Thursday, September 18, 2014

Pessimism Can Pay

So on the first day of of my Practicum in Grammar class this semester (yes, I'm a grammar nerd and I love that class; no shame), I ran into somebody I knew. So, obviously, I sat with him and we're now class buddies. After talking for a few minutes while waiting for our professor to show up, he realized something that he didn't mind pointing out to me.

He said, "Wow, you're kind of a pessimist. I never new that."

He said it like it was an interesting revelation, and honestly I found it kind of funny. I'm extremely self-aware--a consequence of years of self-consciousness that I've managed to mostly rid myself of. Therefore, I know that I'm a pessimist.

Actually, that's a lie. I tend to refer to myself as a realist. That glass-half-empty/full question? Normally my answer is: "'s at half?" So it's kind of passive, there. Yet I know that I mostly flip between pessimism and realism; my compromise is calling myself a realistic pessimist.

Then again, that's a lot of labels. And I typically don't like to deal with labels, but occasionally I become a bit of a self-imposed hypocrite so sue me.

Back to the story: said guy who was really surprised that I'm a pessimist then followed up with: "I mean, you're always so bubbly and happy."

It's kind of stuck in my mind (obviously, since that was about a month ago, already). And I mean, here I am thinking: well, normally I try to be in a good mood. I really do try. But at the same time, I value basic acts of honesty so if somebody asks me how I'm doing I might just reply with a bitter-toned: "Awful. Today sucks and I hate everybody."

Maybe it has to do with deliverance. Because occasionally I'll say something like the phrase above, and get a response of: "Wow, you sound really happy about that..."

The point of today's post is that pessimism isn't really a bad thing, in my opinion. Realism isn't, and neither is optimism. Personally, I think it helps me really see the world around me and channel it into my writing: if I thought everything was peachy-keen all the time then I wouldn't see much worth writing about. Being honest with myself about how I'm really feeling, or what I really think about a certain day, also helps me develop my characters; honesty is necessary to dig down deep and really figure out what's at the core of a person (regardless of the fact that my characters aren't actually honest with me most of the time; psh. Details.).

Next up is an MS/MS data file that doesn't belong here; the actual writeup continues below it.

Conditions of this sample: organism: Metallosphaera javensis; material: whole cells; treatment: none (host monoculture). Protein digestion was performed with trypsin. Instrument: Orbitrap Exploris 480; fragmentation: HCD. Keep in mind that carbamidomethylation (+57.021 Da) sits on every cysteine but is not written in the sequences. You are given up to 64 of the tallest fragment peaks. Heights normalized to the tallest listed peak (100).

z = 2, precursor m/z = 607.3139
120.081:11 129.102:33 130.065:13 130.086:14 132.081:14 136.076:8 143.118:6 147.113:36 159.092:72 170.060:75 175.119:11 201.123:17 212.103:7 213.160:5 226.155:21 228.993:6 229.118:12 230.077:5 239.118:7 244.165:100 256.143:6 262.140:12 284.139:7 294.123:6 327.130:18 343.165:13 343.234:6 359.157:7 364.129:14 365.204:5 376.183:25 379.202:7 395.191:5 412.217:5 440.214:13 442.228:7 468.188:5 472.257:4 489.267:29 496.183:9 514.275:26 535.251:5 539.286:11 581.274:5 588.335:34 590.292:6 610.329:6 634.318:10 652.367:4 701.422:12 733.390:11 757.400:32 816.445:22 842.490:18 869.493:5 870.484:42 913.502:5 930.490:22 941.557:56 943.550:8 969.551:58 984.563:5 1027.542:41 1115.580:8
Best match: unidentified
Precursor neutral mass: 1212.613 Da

Basically, it's taken a long time to get to this point, but I'm happy with myself. I embrace my occasional bad moods and bitter statements. On days when I'm in a really bad mood, I become the ultimate sass-master. It happens. I'd be a liar if I said it didn't and frankly I've gotten too tired of trying to hide everything I've ever been feeling.

So I mean, pessimism isn't a bad thing. Not when it's totally applicable to my writing life, and not when apparently I handle and "hide" my pessimism so well. I guess. Anyway, like I said, it allows me to be totally honest with myself which, looking at where I am in life now (college) is incredibly helpful.

And I really think this can be applied in another way to novels; more importantly, to the characters in our novels. Pessimism is typically seen as a negative trait. There's actually a lot of negative traits out there. But is there a way to make them, somehow, not seem so bad? In the delivery of them, maybe?

Anyway. Those are my thoughts, at least.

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It pays to be a pessimist, and it could even be considered positive if worked just right. @Rae_Slater explains (Click to Tweet)

Pessimism doesn't have to be bad. @Rae_Slater questions whether the negative can be conceived as positive if used just right (Click to Tweet)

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